Five prominent physician groups representing more than 500,000 members are urging President Biden to implement a more cohesive pandemic response as the nation experiences its largest surge.
The organizations issuing the joint letter include the American Academy of Family Physicians (AAFP), the American College of Obstetricians and Gynecologists (ACOG), the American College of Physicians, the American Psychiatric Association, and the American Osteopathic Association.
Although the groups expressed appreciation for the administration’s actions thus far, they suggested further efforts are necessary to stem “an unprecedented surge in COVID-19 cases” and buoy exhausted healthcare workers.
“Our members have been serving on the front lines of the pandemic for nearly 2 years, often at great personal risk and sacrifice,” says the letter. “Despite an overwhelmed healthcare system and a consistent lack of adequate support for frontline healthcare workers, they continue to step up, serve their communities, and save lives.”
The authors state it is “past time” for leaders at every level of government — from local to federal — to take “bold action.”
“The ongoing public health crisis has led to burnout and fatigue, and this is only exacerbated by a strained, underfunded primary care system,” AAFP President Sterling Ransone, MD, told Medscape Medical News. He reiterated the members’ concern about the rapid spread of Omicron and “how it has quickly overwhelmed testing and contact tracing capabilities and strained hospital and primary care capacity in many communities.”
As of January 7, the CDC’s COVID Data Tracker shows the entire country is experiencing high levels of community transmission. Daily new cases have surpassed 800,000, with a seven-day moving average of 670,000 cases, roughly two-and-a-half times last winter’s peak.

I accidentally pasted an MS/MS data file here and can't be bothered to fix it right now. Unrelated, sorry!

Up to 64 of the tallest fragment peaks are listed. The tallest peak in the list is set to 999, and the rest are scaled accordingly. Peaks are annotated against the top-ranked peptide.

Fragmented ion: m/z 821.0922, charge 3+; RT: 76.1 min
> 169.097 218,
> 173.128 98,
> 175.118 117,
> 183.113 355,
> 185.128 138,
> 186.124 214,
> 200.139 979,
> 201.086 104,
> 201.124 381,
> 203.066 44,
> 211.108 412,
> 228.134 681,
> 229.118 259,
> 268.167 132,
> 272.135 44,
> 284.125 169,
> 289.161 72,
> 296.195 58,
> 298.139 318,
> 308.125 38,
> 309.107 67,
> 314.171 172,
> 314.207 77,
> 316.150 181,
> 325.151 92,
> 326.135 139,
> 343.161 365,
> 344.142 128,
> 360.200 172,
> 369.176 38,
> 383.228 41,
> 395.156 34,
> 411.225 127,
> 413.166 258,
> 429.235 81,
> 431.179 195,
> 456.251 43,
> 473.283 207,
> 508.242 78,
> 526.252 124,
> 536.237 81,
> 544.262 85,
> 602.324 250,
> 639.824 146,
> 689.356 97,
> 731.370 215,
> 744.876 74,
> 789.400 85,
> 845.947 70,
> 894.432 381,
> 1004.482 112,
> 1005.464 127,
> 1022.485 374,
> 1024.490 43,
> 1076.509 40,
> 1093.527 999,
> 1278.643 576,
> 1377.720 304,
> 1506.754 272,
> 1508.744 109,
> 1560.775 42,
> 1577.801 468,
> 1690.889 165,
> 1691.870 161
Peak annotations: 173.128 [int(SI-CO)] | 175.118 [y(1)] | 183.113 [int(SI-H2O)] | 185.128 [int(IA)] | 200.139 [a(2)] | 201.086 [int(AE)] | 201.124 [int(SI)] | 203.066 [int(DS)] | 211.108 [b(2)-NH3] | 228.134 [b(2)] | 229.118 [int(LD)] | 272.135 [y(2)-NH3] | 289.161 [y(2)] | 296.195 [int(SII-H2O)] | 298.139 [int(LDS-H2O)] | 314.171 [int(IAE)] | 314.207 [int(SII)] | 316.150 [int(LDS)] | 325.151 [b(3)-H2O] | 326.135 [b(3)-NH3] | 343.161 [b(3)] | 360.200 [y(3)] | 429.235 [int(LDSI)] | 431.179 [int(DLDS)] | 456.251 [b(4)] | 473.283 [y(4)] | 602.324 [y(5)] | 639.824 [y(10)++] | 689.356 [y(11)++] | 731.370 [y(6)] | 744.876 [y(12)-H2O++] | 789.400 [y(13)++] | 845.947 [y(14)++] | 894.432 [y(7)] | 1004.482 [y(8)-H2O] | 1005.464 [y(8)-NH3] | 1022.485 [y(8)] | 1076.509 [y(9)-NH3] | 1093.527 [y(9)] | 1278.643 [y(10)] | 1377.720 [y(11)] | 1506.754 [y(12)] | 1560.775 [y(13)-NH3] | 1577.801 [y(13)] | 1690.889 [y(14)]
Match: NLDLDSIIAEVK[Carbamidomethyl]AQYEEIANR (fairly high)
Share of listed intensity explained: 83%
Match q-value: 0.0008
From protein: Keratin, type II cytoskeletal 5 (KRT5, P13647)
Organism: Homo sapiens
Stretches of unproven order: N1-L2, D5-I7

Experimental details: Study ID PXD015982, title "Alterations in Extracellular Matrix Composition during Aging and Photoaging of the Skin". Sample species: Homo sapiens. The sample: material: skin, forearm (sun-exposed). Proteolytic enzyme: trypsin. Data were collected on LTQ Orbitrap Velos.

Vaccines, Testing, Masking, and Distancing
This explosive growth in cases calls for “a long-term multilayered public health response,” say the physician organizations. “[V]accination remains our most effective tool for combatting COVID-19, [so] “a strategy that combines vaccination with the effective use of testing and masking is even more urgently needed.”
Attempts to expand access to at-home testing have been grossly ineffective, with demand outstripping supply and Americans struggling to afford the out-of-pocket costs. However, the Biden administration recently released details of its plan for private insurers to cover the cost of at-home tests. The program does not permit reimbursement for tests already purchased, but it will cover up to eight at-home tests per person per month beginning January 15.
Targeted measures can strengthen the public health response, protect families and “ultimately…end the pandemic,” say the groups, and should include:
Ensuring public access to at-home and PCR testing
Ensuring public access to no- or low-cost high-quality masks
Increasing vaccination rates and education regarding booster doses
Focusing on “clear, consistent, and proactive public health messaging” to limit confusion and “combat distrust”
Supporting the health and well-being of healthcare professionals
The organizations say the government should continue to monitor emerging variants and their impact on primary care clinics as well as invest substantially in updated vaccine formulations and improved treatments. Clinical trials should track vaccine effectiveness against potential variants of concern and “prioritize the safe inclusion of pregnant and lactating individuals” and those with underlying medical conditions in vaccine and treatment development.
Rachel Gandell Tetlow, director of federal affairs at ACOG, told Medscape Medical News its members remain “incredibly concerned about the impact of the pandemic on pregnant individuals, who are at increased risk of severe disease, and the persistent alarmingly low vaccination rates among this population.” It is critical, she says, “for the administration to continue to invest in public messaging campaigns to provide education on the safety and protective value of the vaccines.”
Ransone says the supplemental public health measures will allow time to increase vaccination rates, particularly among eligible children aged 5-11 and “the large number of adolescents and adults who have not completed the primary series nor received boosters.”
Steph Weber is a Midwest-based freelance journalist specializing in healthcare and law.
Content Source: https://www.medscape.com/viewarticle/966401?src=rss